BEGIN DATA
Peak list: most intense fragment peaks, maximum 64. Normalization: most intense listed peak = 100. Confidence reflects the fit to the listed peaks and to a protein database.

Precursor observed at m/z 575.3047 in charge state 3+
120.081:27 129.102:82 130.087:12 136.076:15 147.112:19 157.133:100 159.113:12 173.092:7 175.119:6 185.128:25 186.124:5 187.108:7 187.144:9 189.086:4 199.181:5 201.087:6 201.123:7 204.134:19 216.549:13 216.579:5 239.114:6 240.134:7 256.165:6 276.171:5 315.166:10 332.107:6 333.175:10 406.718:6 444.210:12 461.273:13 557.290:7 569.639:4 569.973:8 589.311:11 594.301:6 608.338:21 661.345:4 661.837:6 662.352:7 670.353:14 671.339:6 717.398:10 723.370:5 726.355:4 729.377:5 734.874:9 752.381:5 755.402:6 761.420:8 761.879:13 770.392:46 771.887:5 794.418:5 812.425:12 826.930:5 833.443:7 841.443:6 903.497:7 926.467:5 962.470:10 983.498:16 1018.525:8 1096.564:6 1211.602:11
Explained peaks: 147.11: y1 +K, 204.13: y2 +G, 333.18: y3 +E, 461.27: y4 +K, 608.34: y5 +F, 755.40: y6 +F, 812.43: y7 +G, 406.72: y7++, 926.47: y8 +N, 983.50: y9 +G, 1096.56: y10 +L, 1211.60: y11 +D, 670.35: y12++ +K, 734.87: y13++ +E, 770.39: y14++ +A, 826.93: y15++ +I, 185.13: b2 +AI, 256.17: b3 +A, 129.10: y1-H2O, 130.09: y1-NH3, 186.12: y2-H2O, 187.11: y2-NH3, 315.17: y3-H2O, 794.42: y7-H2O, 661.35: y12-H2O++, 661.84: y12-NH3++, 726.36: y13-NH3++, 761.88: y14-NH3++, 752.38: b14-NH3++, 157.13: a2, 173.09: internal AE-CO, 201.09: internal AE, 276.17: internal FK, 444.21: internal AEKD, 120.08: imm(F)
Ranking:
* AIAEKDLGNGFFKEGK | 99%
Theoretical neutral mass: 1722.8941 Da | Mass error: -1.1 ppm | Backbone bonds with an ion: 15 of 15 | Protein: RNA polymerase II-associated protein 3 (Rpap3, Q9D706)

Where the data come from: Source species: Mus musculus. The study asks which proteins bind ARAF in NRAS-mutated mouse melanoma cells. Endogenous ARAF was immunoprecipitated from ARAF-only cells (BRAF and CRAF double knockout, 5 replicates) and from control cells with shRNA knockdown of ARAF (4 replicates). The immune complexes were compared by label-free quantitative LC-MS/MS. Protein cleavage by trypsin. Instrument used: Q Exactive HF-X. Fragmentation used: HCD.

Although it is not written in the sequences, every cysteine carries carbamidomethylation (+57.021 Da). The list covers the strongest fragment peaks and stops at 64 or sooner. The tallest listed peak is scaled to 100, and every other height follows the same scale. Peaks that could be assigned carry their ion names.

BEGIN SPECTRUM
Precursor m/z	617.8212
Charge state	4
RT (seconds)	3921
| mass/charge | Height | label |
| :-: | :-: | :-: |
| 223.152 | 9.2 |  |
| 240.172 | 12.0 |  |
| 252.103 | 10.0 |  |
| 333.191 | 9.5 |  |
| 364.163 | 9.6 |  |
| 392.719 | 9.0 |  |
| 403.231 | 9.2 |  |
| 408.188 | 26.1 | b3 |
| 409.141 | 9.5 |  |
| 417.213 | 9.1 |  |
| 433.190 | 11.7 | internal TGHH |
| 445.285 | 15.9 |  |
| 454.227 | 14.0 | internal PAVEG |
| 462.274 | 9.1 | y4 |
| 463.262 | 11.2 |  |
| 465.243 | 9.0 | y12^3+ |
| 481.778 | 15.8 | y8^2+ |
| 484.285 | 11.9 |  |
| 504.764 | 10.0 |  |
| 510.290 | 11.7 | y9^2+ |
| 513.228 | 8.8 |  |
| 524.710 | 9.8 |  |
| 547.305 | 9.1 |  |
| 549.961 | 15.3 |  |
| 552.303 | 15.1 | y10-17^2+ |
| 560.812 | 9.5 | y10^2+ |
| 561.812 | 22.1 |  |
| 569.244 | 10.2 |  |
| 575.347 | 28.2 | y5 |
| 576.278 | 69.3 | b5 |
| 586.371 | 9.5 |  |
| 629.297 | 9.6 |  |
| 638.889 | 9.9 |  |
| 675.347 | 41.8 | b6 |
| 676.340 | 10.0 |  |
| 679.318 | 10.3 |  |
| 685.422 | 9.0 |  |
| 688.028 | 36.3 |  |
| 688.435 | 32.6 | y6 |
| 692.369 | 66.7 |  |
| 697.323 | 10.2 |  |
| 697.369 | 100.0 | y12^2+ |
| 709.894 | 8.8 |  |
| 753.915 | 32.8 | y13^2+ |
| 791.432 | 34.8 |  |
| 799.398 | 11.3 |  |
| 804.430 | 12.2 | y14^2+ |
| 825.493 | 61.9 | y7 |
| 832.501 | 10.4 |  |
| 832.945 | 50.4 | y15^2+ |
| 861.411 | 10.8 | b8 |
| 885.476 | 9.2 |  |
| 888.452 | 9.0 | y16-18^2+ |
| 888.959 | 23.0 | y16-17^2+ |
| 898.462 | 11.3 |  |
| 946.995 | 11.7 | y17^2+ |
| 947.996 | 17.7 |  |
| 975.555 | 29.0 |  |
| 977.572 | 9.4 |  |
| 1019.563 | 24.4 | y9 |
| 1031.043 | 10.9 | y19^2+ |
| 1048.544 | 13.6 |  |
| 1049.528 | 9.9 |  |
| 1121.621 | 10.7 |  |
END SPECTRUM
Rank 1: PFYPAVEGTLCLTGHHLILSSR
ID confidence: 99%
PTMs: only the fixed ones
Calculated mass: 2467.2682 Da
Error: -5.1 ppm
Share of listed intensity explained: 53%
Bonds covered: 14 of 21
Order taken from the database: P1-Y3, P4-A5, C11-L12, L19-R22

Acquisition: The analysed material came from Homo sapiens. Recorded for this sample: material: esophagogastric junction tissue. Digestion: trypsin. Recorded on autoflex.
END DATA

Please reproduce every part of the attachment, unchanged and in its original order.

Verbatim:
Peak list: most intense fragment peaks, maximum 64. Normalization: most intense listed peak = 100. Confidence reflects the fit to the listed peaks and to a protein database.

Precursor observed at m/z 575.3047 in charge state 3+
120.081:27 129.102:82 130.087:12 136.076:15 147.112:19 157.133:100 159.113:12 173.092:7 175.119:6 185.128:25 186.124:5 187.108:7 187.144:9 189.086:4 199.181:5 201.087:6 201.123:7 204.134:19 216.549:13 216.579:5 239.114:6 240.134:7 256.165:6 276.171:5 315.166:10 332.107:6 333.175:10 406.718:6 444.210:12 461.273:13 557.290:7 569.639:4 569.973:8 589.311:11 594.301:6 608.338:21 661.345:4 661.837:6 662.352:7 670.353:14 671.339:6 717.398:10 723.370:5 726.355:4 729.377:5 734.874:9 752.381:5 755.402:6 761.420:8 761.879:13 770.392:46 771.887:5 794.418:5 812.425:12 826.930:5 833.443:7 841.443:6 903.497:7 926.467:5 962.470:10 983.498:16 1018.525:8 1096.564:6 1211.602:11
Explained peaks: 147.11: y1 +K, 204.13: y2 +G, 333.18: y3 +E, 461.27: y4 +K, 608.34: y5 +F, 755.40: y6 +F, 812.43: y7 +G, 406.72: y7++, 926.47: y8 +N, 983.50: y9 +G, 1096.56: y10 +L, 1211.60: y11 +D, 670.35: y12++ +K, 734.87: y13++ +E, 770.39: y14++ +A, 826.93: y15++ +I, 185.13: b2 +AI, 256.17: b3 +A, 129.10: y1-H2O, 130.09: y1-NH3, 186.12: y2-H2O, 187.11: y2-NH3, 315.17: y3-H2O, 794.42: y7-H2O, 661.35: y12-H2O++, 661.84: y12-NH3++, 726.36: y13-NH3++, 761.88: y14-NH3++, 752.38: b14-NH3++, 157.13: a2, 173.09: internal AE-CO, 201.09: internal AE, 276.17: internal FK, 444.21: internal AEKD, 120.08: imm(F)
Ranking:
* AIAEKDLGNGFFKEGK | 99%
Theoretical neutral mass: 1722.8941 Da | Mass error: -1.1 ppm | Backbone bonds with an ion: 15 of 15 | Protein: RNA polymerase II-associated protein 3 (Rpap3, Q9D706)

Where the data come from: Source species: Mus musculus. The study asks which proteins bind ARAF in NRAS-mutated mouse melanoma cells. Endogenous ARAF was immunoprecipitated from ARAF-only cells (BRAF and CRAF double knockout, 5 replicates) and from control cells with shRNA knockdown of ARAF (4 replicates). The immune complexes were compared by label-free quantitative LC-MS/MS. Protein cleavage by trypsin. Instrument used: Q Exactive HF-X. Fragmentation used: HCD.

Although it is not written in the sequences, every cysteine carries carbamidomethylation (+57.021 Da). The list covers the strongest fragment peaks and stops at 64 or sooner. The tallest listed peak is scaled to 100, and every other height follows the same scale. Peaks that could be assigned carry their ion names.

BEGIN SPECTRUM
Precursor m/z	617.8212
Charge state	4
RT (seconds)	3921
| mass/charge | Height | label |
| :-: | :-: | :-: |
| 223.152 | 9.2 |  |
| 240.172 | 12.0 |  |
| 252.103 | 10.0 |  |
| 333.191 | 9.5 |  |
| 364.163 | 9.6 |  |
| 392.719 | 9.0 |  |
| 403.231 | 9.2 |  |
| 408.188 | 26.1 | b3 |
| 409.141 | 9.5 |  |
| 417.213 | 9.1 |  |
| 433.190 | 11.7 | internal TGHH |
| 445.285 | 15.9 |  |
| 454.227 | 14.0 | internal PAVEG |
| 462.274 | 9.1 | y4 |
| 463.262 | 11.2 |  |
| 465.243 | 9.0 | y12^3+ |
| 481.778 | 15.8 | y8^2+ |
| 484.285 | 11.9 |  |
| 504.764 | 10.0 |  |
| 510.290 | 11.7 | y9^2+ |
| 513.228 | 8.8 |  |
| 524.710 | 9.8 |  |
| 547.305 | 9.1 |  |
| 549.961 | 15.3 |  |
| 552.303 | 15.1 | y10-17^2+ |
| 560.812 | 9.5 | y10^2+ |
| 561.812 | 22.1 |  |
| 569.244 | 10.2 |  |
| 575.347 | 28.2 | y5 |
| 576.278 | 69.3 | b5 |
| 586.371 | 9.5 |  |
| 629.297 | 9.6 |  |
| 638.889 | 9.9 |  |
| 675.347 | 41.8 | b6 |
| 676.340 | 10.0 |  |
| 679.318 | 10.3 |  |
| 685.422 | 9.0 |  |
| 688.028 | 36.3 |  |
| 688.435 | 32.6 | y6 |
| 692.369 | 66.7 |  |
| 697.323 | 10.2 |  |
| 697.369 | 100.0 | y12^2+ |
| 709.894 | 8.8 |  |
| 753.915 | 32.8 | y13^2+ |
| 791.432 | 34.8 |  |
| 799.398 | 11.3 |  |
| 804.430 | 12.2 | y14^2+ |
| 825.493 | 61.9 | y7 |
| 832.501 | 10.4 |  |
| 832.945 | 50.4 | y15^2+ |
| 861.411 | 10.8 | b8 |
| 885.476 | 9.2 |  |
| 888.452 | 9.0 | y16-18^2+ |
| 888.959 | 23.0 | y16-17^2+ |
| 898.462 | 11.3 |  |
| 946.995 | 11.7 | y17^2+ |
| 947.996 | 17.7 |  |
| 975.555 | 29.0 |  |
| 977.572 | 9.4 |  |
| 1019.563 | 24.4 | y9 |
| 1031.043 | 10.9 | y19^2+ |
| 1048.544 | 13.6 |  |
| 1049.528 | 9.9 |  |
| 1121.621 | 10.7 |  |
END SPECTRUM
Rank 1: PFYPAVEGTLCLTGHHLILSSR
ID confidence: 99%
PTMs: only the fixed ones
Calculated mass: 2467.2682 Da
Error: -5.1 ppm
Share of listed intensity explained: 53%
Bonds covered: 14 of 21
Order taken from the database: P1-Y3, P4-A5, C11-L12, L19-R22

Acquisition: The analysed material came from Homo sapiens. Recorded for this sample: material: esophagogastric junction tissue. Digestion: trypsin. Recorded on autoflex.